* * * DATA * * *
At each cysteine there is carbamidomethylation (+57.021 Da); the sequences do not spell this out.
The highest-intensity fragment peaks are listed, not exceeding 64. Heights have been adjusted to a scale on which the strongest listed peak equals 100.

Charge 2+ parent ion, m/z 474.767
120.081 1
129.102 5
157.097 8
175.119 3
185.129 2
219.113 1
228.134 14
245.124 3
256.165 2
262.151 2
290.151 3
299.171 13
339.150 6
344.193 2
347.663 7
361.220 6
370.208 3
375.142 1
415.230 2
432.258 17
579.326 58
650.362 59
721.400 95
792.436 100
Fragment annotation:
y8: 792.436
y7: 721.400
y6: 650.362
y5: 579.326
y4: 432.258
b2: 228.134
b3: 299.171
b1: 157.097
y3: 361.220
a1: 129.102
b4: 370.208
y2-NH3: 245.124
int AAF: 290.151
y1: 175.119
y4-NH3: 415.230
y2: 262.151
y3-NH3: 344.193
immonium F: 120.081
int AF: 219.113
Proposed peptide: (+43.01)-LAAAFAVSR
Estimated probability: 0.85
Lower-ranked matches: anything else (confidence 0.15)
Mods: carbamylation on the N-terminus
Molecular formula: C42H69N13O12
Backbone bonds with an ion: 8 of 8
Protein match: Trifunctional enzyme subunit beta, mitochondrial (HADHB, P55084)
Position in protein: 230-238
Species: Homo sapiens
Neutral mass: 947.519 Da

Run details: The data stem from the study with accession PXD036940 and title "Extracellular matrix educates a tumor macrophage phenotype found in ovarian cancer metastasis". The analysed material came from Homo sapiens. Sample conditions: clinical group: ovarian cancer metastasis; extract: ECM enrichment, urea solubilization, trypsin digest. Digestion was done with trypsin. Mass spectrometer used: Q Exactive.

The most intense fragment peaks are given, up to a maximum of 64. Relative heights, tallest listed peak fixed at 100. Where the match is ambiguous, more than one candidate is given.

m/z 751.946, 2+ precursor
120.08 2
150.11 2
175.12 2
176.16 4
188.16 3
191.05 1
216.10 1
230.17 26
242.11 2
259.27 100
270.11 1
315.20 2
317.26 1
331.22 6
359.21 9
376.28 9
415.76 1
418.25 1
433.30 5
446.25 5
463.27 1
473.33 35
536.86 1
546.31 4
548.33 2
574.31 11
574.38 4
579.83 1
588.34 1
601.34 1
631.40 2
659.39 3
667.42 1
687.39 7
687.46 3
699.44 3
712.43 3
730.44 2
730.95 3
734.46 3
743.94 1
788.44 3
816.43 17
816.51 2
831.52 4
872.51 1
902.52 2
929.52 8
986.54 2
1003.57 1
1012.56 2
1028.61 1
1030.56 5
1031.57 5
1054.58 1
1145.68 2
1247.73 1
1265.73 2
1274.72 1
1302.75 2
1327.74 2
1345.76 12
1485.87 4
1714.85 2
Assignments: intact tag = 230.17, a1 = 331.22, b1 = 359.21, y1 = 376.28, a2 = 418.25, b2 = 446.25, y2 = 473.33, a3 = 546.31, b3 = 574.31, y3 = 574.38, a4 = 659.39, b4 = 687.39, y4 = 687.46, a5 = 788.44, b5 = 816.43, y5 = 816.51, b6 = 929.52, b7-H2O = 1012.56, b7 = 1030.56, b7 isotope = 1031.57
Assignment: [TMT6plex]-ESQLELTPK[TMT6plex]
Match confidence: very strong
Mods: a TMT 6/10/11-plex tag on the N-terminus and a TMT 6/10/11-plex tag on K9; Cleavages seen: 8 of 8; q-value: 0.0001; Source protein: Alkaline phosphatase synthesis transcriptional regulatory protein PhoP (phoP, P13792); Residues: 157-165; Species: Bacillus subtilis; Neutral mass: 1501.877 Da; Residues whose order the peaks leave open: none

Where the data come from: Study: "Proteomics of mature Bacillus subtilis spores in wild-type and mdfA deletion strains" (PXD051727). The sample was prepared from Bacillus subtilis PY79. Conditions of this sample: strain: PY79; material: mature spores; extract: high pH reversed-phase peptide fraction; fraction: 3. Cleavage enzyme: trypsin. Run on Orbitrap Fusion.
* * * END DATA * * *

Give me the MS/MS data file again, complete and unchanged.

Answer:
At each cysteine there is carbamidomethylation (+57.021 Da); the sequences do not spell this out.
The highest-intensity fragment peaks are listed, not exceeding 64. Heights have been adjusted to a scale on which the strongest listed peak equals 100.

Charge 2+ parent ion, m/z 474.767
120.081 1
129.102 5
157.097 8
175.119 3
185.129 2
219.113 1
228.134 14
245.124 3
256.165 2
262.151 2
290.151 3
299.171 13
339.150 6
344.193 2
347.663 7
361.220 6
370.208 3
375.142 1
415.230 2
432.258 17
579.326 58
650.362 59
721.400 95
792.436 100
Fragment annotation:
y8: 792.436
y7: 721.400
y6: 650.362
y5: 579.326
y4: 432.258
b2: 228.134
b3: 299.171
b1: 157.097
y3: 361.220
a1: 129.102
b4: 370.208
y2-NH3: 245.124
int AAF: 290.151
y1: 175.119
y4-NH3: 415.230
y2: 262.151
y3-NH3: 344.193
immonium F: 120.081
int AF: 219.113
Proposed peptide: (+43.01)-LAAAFAVSR
Estimated probability: 0.85
Lower-ranked matches: anything else (confidence 0.15)
Mods: carbamylation on the N-terminus
Molecular formula: C42H69N13O12
Backbone bonds with an ion: 8 of 8
Protein match: Trifunctional enzyme subunit beta, mitochondrial (HADHB, P55084)
Position in protein: 230-238
Species: Homo sapiens
Neutral mass: 947.519 Da

Run details: The data stem from the study with accession PXD036940 and title "Extracellular matrix educates a tumor macrophage phenotype found in ovarian cancer metastasis". The analysed material came from Homo sapiens. Sample conditions: clinical group: ovarian cancer metastasis; extract: ECM enrichment, urea solubilization, trypsin digest. Digestion was done with trypsin. Mass spectrometer used: Q Exactive.

The most intense fragment peaks are given, up to a maximum of 64. Relative heights, tallest listed peak fixed at 100. Where the match is ambiguous, more than one candidate is given.

m/z 751.946, 2+ precursor
120.08 2
150.11 2
175.12 2
176.16 4
188.16 3
191.05 1
216.10 1
230.17 26
242.11 2
259.27 100
270.11 1
315.20 2
317.26 1
331.22 6
359.21 9
376.28 9
415.76 1
418.25 1
433.30 5
446.25 5
463.27 1
473.33 35
536.86 1
546.31 4
548.33 2
574.31 11
574.38 4
579.83 1
588.34 1
601.34 1
631.40 2
659.39 3
667.42 1
687.39 7
687.46 3
699.44 3
712.43 3
730.44 2
730.95 3
734.46 3
743.94 1
788.44 3
816.43 17
816.51 2
831.52 4
872.51 1
902.52 2
929.52 8
986.54 2
1003.57 1
1012.56 2
1028.61 1
1030.56 5
1031.57 5
1054.58 1
1145.68 2
1247.73 1
1265.73 2
1274.72 1
1302.75 2
1327.74 2
1345.76 12
1485.87 4
1714.85 2
Assignments: intact tag = 230.17, a1 = 331.22, b1 = 359.21, y1 = 376.28, a2 = 418.25, b2 = 446.25, y2 = 473.33, a3 = 546.31, b3 = 574.31, y3 = 574.38, a4 = 659.39, b4 = 687.39, y4 = 687.46, a5 = 788.44, b5 = 816.43, y5 = 816.51, b6 = 929.52, b7-H2O = 1012.56, b7 = 1030.56, b7 isotope = 1031.57
Assignment: [TMT6plex]-ESQLELTPK[TMT6plex]
Match confidence: very strong
Mods: a TMT 6/10/11-plex tag on the N-terminus and a TMT 6/10/11-plex tag on K9; Cleavages seen: 8 of 8; q-value: 0.0001; Source protein: Alkaline phosphatase synthesis transcriptional regulatory protein PhoP (phoP, P13792); Residues: 157-165; Species: Bacillus subtilis; Neutral mass: 1501.877 Da; Residues whose order the peaks leave open: none

Where the data come from: Study: "Proteomics of mature Bacillus subtilis spores in wild-type and mdfA deletion strains" (PXD051727). The sample was prepared from Bacillus subtilis PY79. Conditions of this sample: strain: PY79; material: mature spores; extract: high pH reversed-phase peptide fraction; fraction: 3. Cleavage enzyme: trypsin. Run on Orbitrap Fusion.